Govt unveils its guide to housing policies and investment – but check out who gets partnerships and who gets relationships

Border controls have been eased in two government announcements over the past day or so.  Megan Woods, meanwhile, has been busy issuing statements variously as minister of Housing, of Research, Science and Innovation, and of Energy and Resources.

As Housing Minister she drew attention to the Government Policy Statement on Housing and Urban Development (GPS-HUD), which will guide government policies and investments in tackling the housing crisis.

But she announced yet another government initiative – the National Māori Housing Strategy – which is grounded in the government’s highly political interpretation of the Treaty of Waitangi, an interpretation which has given rise to a spate of race-based “partnerships”.

The place of non-Maori in the Ardern government’s policy-making pecking order is plain from the language in Woods’ press statement:

“The housing crisis we inherited is a challenge the Government can’t tackle on its own.

“We need to pursue meaningful partnerships with iwi and Māori as Te Tiriti o Waitangi partners to make progress.

“We also need to cement resilient relationships with community housing providers and other non-government organisations, local government, the private sector, and communities.”

It’s a “partnership” with Maori and “relationships” with everybody else. Continue reading “Govt unveils its guide to housing policies and investment – but check out who gets partnerships and who gets relationships”

Another reason for providing more housing: innovation (an impressive amount of it, anyway) begins at home

The Government in July launched a new approach to industry policy,aimed at growing more innovative industries in New Zealand and lifting the productivity of our key sectors.

The rationale was that New Zealand has a strong economic foundation but productivity has continued to fall behind our main competitors.

To take advantage of the opportunities of the technological revolution the Government announced Industry Transformation Plans would  be developed for key sectors.

Industry Transformation Plans were to be sector-led and government-supported, involving partnership between government and the private sector.

According to the Ministry of Business, Innovation and Employment website – 

The Government is committed to working with its partners to grow more innovative industries. Boosting productivity, including redirecting investment towards more productive sectors, is crucial if New Zealand is to lift the standard of living of all Kiwis, and this will be a key initiative for achieving this.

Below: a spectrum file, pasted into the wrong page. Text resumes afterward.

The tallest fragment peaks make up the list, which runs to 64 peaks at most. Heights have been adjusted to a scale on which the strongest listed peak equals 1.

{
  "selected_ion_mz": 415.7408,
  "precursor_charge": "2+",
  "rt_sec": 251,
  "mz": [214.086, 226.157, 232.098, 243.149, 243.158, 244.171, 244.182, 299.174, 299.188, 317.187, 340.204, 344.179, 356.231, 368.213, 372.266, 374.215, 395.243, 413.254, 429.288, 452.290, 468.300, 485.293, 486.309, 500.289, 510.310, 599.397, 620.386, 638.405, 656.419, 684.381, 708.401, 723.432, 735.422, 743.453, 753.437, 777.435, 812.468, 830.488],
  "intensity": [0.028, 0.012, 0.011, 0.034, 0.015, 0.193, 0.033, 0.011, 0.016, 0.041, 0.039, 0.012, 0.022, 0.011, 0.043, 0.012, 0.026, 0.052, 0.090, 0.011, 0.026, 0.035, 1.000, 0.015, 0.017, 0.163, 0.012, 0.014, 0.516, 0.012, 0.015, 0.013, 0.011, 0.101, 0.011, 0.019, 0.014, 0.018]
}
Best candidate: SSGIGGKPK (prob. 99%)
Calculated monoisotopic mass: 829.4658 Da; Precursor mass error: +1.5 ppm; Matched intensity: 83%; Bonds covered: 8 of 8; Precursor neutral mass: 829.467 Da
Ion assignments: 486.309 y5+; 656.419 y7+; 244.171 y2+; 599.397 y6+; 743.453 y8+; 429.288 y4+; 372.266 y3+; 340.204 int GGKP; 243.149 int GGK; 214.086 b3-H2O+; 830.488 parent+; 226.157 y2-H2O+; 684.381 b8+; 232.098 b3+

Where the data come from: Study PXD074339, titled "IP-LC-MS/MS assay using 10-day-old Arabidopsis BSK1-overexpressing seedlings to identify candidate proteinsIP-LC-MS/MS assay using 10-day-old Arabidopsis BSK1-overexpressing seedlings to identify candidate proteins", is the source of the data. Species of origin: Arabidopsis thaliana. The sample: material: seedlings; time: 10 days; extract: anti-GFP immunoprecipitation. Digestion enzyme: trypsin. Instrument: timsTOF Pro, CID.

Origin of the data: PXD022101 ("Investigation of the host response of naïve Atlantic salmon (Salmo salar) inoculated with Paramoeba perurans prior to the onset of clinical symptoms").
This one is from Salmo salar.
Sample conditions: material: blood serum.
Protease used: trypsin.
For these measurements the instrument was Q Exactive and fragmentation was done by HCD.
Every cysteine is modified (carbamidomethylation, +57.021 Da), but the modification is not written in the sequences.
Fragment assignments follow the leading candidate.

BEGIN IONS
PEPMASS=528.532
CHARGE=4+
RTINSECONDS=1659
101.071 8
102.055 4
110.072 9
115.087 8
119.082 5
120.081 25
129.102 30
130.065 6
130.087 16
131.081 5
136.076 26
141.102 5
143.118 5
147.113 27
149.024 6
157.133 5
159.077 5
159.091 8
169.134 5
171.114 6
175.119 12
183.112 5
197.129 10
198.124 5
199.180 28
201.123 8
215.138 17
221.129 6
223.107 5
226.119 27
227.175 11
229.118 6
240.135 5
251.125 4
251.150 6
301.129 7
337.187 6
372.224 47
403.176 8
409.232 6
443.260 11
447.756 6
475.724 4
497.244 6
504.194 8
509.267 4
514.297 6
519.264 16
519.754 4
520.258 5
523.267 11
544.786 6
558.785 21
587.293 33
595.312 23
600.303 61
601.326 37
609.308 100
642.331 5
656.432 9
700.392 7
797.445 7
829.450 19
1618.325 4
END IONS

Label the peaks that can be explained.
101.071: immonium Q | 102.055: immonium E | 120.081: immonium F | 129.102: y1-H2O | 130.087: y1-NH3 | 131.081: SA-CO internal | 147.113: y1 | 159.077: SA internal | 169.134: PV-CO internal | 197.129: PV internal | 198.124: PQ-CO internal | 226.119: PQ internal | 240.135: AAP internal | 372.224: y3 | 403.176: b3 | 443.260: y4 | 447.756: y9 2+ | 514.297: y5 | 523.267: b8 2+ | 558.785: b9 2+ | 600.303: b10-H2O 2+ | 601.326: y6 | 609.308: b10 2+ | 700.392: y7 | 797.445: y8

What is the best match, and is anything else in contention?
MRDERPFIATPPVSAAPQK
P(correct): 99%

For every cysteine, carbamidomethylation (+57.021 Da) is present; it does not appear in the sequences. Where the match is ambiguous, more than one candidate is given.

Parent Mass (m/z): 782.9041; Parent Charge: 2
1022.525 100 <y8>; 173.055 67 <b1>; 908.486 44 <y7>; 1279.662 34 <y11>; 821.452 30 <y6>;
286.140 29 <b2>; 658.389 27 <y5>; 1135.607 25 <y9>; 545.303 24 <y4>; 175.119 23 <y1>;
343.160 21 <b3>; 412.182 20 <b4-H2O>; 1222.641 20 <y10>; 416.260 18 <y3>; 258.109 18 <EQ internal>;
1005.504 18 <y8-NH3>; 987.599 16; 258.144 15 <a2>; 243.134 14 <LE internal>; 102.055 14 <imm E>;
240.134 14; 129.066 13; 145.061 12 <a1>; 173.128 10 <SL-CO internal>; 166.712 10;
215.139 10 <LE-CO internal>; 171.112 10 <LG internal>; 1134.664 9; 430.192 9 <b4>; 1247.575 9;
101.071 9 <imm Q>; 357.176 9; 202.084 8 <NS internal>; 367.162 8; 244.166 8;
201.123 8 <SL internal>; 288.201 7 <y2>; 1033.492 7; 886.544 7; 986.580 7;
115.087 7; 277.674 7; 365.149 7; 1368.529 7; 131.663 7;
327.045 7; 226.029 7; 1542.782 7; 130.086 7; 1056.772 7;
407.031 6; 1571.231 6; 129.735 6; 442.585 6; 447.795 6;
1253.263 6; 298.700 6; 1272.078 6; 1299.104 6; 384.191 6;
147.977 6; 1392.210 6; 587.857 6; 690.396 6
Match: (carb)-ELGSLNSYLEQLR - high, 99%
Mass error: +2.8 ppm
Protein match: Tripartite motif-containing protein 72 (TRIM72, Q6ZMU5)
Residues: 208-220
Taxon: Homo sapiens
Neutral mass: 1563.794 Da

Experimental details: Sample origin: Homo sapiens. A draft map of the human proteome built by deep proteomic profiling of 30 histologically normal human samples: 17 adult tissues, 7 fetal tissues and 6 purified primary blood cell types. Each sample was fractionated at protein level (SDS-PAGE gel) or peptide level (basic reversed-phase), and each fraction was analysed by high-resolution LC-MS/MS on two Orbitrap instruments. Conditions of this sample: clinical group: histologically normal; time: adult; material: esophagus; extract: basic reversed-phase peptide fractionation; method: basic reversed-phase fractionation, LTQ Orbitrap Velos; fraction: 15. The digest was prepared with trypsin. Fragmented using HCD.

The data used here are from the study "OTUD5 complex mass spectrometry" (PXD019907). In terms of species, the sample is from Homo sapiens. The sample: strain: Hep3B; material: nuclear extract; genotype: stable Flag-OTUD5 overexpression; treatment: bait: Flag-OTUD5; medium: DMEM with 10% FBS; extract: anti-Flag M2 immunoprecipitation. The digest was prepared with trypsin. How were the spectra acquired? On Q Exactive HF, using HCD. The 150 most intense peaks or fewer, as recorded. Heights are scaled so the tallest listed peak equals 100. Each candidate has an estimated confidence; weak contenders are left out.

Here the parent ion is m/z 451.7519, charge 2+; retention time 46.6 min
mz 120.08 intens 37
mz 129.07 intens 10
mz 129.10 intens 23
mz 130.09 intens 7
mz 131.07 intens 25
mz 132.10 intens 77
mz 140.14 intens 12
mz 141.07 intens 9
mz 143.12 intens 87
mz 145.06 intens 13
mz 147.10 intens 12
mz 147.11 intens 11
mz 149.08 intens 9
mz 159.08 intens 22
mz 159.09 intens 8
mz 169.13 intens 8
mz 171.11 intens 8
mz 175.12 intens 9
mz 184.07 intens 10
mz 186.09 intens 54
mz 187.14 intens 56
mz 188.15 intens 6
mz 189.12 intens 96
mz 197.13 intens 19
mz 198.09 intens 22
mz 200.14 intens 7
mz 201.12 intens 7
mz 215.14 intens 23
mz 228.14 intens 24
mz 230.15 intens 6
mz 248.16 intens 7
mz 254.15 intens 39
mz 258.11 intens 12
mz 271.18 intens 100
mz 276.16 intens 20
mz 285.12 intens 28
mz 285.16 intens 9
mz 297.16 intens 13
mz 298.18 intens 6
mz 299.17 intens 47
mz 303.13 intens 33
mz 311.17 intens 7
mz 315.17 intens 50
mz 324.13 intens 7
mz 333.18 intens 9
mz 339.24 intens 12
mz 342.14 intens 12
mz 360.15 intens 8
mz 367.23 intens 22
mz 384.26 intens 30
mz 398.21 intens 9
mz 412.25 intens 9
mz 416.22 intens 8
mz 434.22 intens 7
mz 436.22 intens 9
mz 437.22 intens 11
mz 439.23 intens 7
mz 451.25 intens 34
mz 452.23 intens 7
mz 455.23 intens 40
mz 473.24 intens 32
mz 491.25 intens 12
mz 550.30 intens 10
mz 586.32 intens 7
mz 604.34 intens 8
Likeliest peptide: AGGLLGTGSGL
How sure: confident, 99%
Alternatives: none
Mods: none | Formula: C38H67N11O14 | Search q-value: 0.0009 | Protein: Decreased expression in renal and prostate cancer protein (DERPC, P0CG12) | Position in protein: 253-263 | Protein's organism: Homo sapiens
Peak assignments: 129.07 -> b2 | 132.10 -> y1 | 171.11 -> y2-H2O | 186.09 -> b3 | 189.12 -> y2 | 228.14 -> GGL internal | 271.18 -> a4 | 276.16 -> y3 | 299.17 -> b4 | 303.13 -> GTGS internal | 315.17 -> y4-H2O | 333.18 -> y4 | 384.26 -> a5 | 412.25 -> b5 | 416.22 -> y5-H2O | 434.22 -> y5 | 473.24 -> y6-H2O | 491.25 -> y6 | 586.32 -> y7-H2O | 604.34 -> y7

The initial priority sectors for developing Industry Transformation Plans are agritech, digital technologies, food and beverage, and forestry and wood processing. Over time, this could be expanded into other areas such as creative industries, tourism, aerospace, health technologies and renewable energy.

The fellow in charge, ministerially, is Phil Twyford, who took over from David Parker as Minister of Economic Development during a cabinet reshuffle in June. Continue reading “Another reason for providing more housing: innovation (an impressive amount of it, anyway) begins at home”

Where does world trade go under Trump (and after)

As trade barriers go up between the US and China, the media seems to be both less certain and less critical in its view of President Trump’s policy. Simon Nixon in The Times says that Trump’s brinksmanship is either a masterstroke or a reckless bluff. Respected financial commentator Gillian Tett in the FT senses that executives are coming round to the view that Trump-style roughhousing may be the only way to deal with Chinese trade practices in areas like protection of intellectual property.

Few are willing to cheer on Trump’s strategy.  Of course this may be because he doesn’t have one.  He has done very well just by calling the flaws in the old policy (you know: no need worry about China’s growing power because they are becoming just like us). Perhaps now he is simply jumping from one tactical expedient to another.

But it may be that he has an idea that US – Chinese strategic rivalry should be a more significant element in international relations.  He might envisage something on the lines of the old US – USSR relationship – trade in commodities and basic manufactures while clamping down on co-operation and investment in higher technologies – trying to preserve US predominance in high tech, software, AI, education and research, engineering and intellectual property.

Continue reading “Where does world trade go under Trump (and after)”

Lessons from a Nobel Prize winner on the role of government in innovation

New York University professor Paul Romer, who shared this year’s Nobel Prize for economics, documented, quantified and confirmed the assumption that innovation leads to economic growth.

In its announcement, of the award, the Nobel Prize committee said Romer and William Nordhaus “have designed methods for addressing some of our time’s most basic and pressing questions about how we create long-term sustained and sustainable economic growth.”

Romer’s work has focused on confronting the rapid pace of technological change by showing how knowledge can function as a driver of long-term economic growth.

It’s great to have this affirmed because politicians inevitably bang on about the great boost to economic growth they are generating when they announce they are pumping more public money into science, research and innovation.

But as this article in Fortune points out, Romer did more.
Continue reading “Lessons from a Nobel Prize winner on the role of government in innovation”